In the 1920s, state legislators in urban areas began offering a succession of pro­-racing bills before the General Assembly of Pennsylvania. However, most rural legislators remained skeptical of racing’s merits and used their considerable political clout to thwart such efforts. Few bills ever made it past committee and those that did faced nearly insurmountable odds of passage. In 1927, a racing bill introduced by Philadelphia Representative Charles C.A. Baldi Jr. actually made it to the House floor, only to be defeated by a resounding two to one margin.

Despite such political drubbings, racing proponents had reason to be optimistic. One factor in their favor was pari-mutuel betting. Throughout much of the nineteenth century and into the early twentieth, the business side of racing was a haphazard affair. Independent bookmakers, and later pool sellers, determined the odds for a given race, collected the bets and, after taking their customary cut, distributed earnings to the winners. The system generated enormous profits for bookmakers but little, if any, for track operators and horse owners. The income of the former was limited to admission fees, while the latter relied on the relatively small purses generated from entrance fees.

Under the pari-mutuel system, in which the collective wagers of individual bettors determined the odds, track operators effectively took the place of bookmakers. For cash-strapped states, the pari-mutuel presented a golden opportunity for tapping huge, heretofore underground, gambling revenues, either through taxation or, better yet, the direct licensing and administration of racetracks. With government coffers running especially low during the 1930s, a number of states began legalizing pari-­mutuel racing, a circumstance that frequently triggered a domino effect. By the end of the Great Depression, eighteen states legalized racing, and by the close of the 1940s, pari-mutuel racetracks had arrived in every state sharing a border with Pennsylvania. Philadelphia felt the pinch of lost gaming revenue more so than most, as it saw potential profits being siphoned off to nearby tracks across the Delaware.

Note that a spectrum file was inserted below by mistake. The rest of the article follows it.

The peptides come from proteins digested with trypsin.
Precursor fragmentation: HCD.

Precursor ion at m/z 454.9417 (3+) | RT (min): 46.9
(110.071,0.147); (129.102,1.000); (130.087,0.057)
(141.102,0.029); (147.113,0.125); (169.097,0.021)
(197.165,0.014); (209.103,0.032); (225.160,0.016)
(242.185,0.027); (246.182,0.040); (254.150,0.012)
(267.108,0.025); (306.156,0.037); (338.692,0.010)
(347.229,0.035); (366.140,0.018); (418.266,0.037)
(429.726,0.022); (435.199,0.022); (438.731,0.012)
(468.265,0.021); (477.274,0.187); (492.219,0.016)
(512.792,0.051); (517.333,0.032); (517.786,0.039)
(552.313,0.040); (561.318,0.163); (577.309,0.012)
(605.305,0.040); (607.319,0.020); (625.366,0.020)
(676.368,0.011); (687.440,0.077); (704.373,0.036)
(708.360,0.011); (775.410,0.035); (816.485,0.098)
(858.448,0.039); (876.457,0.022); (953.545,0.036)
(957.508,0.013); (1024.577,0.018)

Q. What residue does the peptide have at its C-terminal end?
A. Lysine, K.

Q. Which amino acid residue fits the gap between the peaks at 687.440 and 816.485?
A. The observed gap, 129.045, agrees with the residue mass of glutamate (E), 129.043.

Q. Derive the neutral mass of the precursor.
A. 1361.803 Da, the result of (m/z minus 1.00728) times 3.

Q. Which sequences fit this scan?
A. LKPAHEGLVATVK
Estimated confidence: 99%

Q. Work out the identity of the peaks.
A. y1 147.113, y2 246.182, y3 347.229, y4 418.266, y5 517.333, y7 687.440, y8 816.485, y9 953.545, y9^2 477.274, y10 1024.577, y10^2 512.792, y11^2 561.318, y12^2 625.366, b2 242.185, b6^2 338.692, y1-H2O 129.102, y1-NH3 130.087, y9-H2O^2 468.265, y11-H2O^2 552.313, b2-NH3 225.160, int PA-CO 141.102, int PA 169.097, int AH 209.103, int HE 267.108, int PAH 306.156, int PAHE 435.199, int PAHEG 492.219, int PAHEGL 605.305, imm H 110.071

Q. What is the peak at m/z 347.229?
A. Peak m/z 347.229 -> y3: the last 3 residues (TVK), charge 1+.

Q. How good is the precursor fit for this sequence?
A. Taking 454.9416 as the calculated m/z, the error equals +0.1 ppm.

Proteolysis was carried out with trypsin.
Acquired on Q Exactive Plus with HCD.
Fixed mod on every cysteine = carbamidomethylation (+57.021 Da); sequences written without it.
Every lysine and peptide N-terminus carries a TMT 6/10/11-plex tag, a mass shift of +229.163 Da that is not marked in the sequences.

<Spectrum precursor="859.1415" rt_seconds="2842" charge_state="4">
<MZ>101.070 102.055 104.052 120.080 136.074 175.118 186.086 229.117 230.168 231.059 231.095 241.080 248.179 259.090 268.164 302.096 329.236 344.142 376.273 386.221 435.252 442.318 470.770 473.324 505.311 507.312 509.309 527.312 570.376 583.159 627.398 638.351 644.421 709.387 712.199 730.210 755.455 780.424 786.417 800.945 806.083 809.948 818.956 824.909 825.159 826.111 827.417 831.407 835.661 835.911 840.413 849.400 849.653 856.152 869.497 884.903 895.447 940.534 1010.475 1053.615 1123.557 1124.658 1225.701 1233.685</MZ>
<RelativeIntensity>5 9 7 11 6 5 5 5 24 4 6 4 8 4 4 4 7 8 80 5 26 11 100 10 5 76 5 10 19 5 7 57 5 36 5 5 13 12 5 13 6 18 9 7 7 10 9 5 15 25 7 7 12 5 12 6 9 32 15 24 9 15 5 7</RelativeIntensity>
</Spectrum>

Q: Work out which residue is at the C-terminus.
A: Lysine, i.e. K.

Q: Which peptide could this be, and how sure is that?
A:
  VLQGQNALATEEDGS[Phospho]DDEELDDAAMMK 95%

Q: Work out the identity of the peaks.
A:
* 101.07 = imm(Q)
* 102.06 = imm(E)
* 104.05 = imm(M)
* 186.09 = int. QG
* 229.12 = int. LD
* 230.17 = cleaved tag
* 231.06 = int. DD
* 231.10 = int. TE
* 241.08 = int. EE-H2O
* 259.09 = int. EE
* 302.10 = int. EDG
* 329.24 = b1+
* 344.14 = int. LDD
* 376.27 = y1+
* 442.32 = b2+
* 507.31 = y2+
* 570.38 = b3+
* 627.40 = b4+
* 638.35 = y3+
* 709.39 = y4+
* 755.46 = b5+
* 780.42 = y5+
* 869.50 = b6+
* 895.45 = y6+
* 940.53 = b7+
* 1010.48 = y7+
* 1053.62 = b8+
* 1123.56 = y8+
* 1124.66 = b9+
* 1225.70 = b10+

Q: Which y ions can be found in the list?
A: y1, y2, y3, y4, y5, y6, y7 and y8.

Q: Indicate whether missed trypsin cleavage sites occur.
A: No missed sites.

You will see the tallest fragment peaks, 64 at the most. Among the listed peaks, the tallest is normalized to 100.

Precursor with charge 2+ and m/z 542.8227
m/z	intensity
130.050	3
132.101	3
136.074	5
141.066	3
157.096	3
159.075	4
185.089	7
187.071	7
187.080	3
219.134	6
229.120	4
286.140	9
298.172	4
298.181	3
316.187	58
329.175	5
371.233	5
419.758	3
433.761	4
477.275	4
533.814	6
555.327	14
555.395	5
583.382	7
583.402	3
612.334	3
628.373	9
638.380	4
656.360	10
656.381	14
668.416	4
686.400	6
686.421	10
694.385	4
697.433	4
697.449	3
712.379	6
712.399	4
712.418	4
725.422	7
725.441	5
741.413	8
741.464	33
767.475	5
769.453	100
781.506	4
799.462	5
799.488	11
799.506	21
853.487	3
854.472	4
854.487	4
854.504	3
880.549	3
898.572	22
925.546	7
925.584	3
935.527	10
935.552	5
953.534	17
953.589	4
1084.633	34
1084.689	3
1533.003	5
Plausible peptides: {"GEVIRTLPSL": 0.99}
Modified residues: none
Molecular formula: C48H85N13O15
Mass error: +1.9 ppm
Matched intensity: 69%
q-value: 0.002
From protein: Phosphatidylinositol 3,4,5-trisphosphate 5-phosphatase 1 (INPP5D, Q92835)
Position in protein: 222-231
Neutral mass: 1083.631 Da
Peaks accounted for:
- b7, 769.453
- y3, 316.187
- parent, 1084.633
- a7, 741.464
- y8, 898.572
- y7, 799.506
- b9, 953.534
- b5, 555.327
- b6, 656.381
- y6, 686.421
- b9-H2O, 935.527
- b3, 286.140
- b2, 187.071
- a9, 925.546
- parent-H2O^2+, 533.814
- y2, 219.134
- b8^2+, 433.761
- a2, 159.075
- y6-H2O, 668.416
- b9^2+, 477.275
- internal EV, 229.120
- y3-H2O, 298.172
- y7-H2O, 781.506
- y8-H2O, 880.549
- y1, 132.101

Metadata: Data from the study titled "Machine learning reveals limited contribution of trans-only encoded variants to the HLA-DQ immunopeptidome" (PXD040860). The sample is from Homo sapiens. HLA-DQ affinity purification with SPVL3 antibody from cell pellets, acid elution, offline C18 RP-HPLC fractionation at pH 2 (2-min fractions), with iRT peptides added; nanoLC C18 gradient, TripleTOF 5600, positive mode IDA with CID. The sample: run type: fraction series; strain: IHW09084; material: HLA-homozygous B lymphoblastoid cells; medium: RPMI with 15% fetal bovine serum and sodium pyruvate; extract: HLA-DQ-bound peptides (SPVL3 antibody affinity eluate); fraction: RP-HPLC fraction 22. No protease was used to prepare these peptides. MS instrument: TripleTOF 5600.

While the battle over legalized horse racing raged in the state legislature, Pennsylvania’s harness racing industry continued to grow by leaps and bounds. Suburban driving parks had long since fallen by the wayside, but county fairs – ­such as those in Bloomsburg, Allentown, Reading, and York – took up the slack. Even more impressive was the national stature being enjoyed by Pennsylvania’s standardbred industry. Along with Hanover Shoe Farms in Adams County, world-class standardbreds were being turned out by Hempt Farms in Cumber­land County, Lana Lobell Farms in York County, and Meadow Lands Farm in Washington County. Adios, quite possibly the greatest stallion in standardbred history, was jointly owned by the Delvin Miller of Meadow Lands Farm and Max C. Hempt of Hempt Farms. During the 1950s and early 1960s, sales of his progeny generated an average of fifty thousand dollars a year in tax revenues for the Commonwealth.

The vitality of the state’s harness racing tradition may have helped tip the balance in favor of legalization. More than likely, though, it was the pressure of lost revenue; Pennsylvania had been an island of moral rectitude for at least a decade, and its economy was beginning to feel the effects. In September 1959, in an historic vote that culminated decades of debate, a bill to legalize horseracing at Commonwealth licensed tracks passed the state house by a single vote. After its passage in the Senate, Governor David L. Lawrence signed House Bill No. 2108 into law on December 22, effectively ending nearly a century-and-a-hall prohibition against horse racing.